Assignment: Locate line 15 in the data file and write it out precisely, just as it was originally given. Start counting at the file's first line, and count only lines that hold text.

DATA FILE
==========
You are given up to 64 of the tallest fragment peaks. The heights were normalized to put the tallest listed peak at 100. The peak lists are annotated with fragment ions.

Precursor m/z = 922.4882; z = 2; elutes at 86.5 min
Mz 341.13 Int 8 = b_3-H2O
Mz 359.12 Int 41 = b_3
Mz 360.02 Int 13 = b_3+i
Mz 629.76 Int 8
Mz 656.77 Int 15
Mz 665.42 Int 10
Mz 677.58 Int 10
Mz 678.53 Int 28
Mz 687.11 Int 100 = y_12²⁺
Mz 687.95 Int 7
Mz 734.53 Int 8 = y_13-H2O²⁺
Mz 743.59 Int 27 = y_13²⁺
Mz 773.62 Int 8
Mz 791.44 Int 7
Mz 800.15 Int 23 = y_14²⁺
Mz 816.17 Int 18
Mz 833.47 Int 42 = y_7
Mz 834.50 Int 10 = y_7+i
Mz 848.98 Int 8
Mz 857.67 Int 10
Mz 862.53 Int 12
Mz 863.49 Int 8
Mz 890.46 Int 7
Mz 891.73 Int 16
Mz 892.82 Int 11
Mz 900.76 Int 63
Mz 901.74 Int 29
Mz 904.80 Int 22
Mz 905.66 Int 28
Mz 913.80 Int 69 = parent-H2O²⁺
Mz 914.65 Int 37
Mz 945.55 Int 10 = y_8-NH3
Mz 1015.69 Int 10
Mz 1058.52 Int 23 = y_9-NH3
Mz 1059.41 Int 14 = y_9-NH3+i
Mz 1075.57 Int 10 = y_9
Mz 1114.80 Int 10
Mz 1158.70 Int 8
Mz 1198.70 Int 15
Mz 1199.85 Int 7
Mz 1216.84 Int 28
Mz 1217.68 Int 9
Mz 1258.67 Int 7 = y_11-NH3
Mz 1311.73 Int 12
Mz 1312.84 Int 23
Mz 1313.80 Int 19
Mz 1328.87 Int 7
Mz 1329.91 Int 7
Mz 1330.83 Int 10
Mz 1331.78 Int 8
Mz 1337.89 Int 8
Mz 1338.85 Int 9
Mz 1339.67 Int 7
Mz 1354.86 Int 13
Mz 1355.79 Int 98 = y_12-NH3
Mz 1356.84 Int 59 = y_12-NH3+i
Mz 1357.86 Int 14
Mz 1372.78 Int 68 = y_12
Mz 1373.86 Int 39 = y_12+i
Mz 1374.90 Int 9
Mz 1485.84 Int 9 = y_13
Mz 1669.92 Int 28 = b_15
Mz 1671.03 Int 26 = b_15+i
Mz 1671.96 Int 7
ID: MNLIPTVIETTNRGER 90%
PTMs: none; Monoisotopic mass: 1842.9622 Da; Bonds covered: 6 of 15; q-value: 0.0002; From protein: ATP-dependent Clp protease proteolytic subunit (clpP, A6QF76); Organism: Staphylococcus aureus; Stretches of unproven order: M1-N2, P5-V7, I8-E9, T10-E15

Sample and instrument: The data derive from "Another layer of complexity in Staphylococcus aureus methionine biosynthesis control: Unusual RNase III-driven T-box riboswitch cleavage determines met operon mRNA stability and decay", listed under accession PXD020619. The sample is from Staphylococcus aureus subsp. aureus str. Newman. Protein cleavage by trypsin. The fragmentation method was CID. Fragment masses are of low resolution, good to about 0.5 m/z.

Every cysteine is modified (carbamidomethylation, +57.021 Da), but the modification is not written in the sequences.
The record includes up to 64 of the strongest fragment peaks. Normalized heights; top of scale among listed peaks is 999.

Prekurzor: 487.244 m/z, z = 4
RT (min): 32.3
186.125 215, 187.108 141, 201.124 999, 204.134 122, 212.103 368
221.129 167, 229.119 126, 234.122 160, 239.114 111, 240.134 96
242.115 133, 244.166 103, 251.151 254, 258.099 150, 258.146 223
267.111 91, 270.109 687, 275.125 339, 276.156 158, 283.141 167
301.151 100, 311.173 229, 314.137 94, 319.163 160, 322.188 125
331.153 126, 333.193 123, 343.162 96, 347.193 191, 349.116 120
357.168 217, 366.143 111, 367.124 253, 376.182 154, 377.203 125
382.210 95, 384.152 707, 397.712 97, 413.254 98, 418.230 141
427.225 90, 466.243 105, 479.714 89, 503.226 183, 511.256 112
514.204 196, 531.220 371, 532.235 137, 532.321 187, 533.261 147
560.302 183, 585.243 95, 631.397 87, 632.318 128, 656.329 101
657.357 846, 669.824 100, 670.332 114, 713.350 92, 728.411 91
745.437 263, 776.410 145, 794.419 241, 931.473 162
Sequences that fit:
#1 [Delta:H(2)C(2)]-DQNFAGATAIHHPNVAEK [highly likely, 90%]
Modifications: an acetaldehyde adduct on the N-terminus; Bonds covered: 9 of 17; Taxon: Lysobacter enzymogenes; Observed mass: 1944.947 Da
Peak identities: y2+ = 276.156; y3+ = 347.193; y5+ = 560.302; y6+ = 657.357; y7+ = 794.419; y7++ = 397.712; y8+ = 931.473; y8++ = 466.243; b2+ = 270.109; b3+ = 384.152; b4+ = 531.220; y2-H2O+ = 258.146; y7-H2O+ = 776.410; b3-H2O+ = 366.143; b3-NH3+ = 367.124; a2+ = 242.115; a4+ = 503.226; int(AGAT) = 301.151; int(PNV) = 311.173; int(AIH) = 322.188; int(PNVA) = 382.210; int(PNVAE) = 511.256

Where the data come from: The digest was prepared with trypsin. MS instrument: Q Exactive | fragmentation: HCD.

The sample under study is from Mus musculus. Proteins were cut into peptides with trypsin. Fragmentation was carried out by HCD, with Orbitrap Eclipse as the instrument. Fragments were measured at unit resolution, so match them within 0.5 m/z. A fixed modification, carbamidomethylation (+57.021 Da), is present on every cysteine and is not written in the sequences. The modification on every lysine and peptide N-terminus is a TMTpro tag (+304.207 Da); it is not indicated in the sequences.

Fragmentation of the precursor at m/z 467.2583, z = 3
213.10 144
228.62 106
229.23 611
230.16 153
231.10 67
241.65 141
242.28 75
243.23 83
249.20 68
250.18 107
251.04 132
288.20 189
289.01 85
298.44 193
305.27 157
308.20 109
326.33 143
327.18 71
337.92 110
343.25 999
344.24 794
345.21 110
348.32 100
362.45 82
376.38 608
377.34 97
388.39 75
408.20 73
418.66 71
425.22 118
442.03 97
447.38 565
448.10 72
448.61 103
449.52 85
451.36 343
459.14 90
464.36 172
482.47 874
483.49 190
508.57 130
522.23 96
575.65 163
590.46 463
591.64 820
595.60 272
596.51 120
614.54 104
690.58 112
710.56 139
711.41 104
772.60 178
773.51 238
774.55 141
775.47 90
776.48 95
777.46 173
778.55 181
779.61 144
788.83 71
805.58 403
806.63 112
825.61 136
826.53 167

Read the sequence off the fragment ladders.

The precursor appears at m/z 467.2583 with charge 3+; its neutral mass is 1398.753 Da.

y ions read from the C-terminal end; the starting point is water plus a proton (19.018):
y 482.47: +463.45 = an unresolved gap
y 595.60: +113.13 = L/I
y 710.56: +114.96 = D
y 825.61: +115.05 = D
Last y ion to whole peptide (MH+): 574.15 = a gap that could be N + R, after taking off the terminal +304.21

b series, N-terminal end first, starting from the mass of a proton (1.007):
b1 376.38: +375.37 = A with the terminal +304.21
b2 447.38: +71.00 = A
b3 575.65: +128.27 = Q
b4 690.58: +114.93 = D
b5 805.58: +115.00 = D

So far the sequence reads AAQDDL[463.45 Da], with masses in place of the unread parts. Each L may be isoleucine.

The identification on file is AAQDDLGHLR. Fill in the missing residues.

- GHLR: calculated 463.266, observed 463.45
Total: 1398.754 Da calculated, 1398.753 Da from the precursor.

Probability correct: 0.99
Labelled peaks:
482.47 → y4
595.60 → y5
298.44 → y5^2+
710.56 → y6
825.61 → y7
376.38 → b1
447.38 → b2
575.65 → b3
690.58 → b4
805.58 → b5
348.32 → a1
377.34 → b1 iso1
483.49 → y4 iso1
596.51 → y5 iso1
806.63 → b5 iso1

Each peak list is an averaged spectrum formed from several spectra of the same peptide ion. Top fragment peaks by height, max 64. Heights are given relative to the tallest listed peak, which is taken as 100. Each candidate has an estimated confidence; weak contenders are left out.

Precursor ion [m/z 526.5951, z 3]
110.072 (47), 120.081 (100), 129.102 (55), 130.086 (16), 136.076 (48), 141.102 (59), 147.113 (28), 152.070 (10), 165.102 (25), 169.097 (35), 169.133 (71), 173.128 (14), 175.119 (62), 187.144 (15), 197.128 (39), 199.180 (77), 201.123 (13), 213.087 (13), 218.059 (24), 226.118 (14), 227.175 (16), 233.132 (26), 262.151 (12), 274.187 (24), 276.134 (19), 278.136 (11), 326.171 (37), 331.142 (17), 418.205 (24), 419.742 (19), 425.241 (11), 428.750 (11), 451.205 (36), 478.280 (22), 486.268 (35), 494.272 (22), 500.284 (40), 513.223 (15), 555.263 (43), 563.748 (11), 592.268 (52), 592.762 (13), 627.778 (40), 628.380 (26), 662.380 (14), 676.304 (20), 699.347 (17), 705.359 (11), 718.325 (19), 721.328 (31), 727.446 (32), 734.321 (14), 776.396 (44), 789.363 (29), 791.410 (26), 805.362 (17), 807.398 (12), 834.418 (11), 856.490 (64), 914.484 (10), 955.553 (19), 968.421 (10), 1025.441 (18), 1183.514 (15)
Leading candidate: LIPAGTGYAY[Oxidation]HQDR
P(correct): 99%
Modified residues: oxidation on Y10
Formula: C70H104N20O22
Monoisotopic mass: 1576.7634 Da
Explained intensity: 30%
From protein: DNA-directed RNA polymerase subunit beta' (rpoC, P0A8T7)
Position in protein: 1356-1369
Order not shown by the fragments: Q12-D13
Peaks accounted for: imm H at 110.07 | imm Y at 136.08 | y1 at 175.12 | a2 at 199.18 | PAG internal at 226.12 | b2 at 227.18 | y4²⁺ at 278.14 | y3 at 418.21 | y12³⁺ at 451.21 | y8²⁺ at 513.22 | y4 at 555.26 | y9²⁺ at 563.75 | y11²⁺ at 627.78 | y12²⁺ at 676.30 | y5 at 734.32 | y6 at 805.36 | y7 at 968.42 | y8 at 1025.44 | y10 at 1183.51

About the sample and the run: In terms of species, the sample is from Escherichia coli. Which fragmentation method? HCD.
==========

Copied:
Mz 773.62 Int 8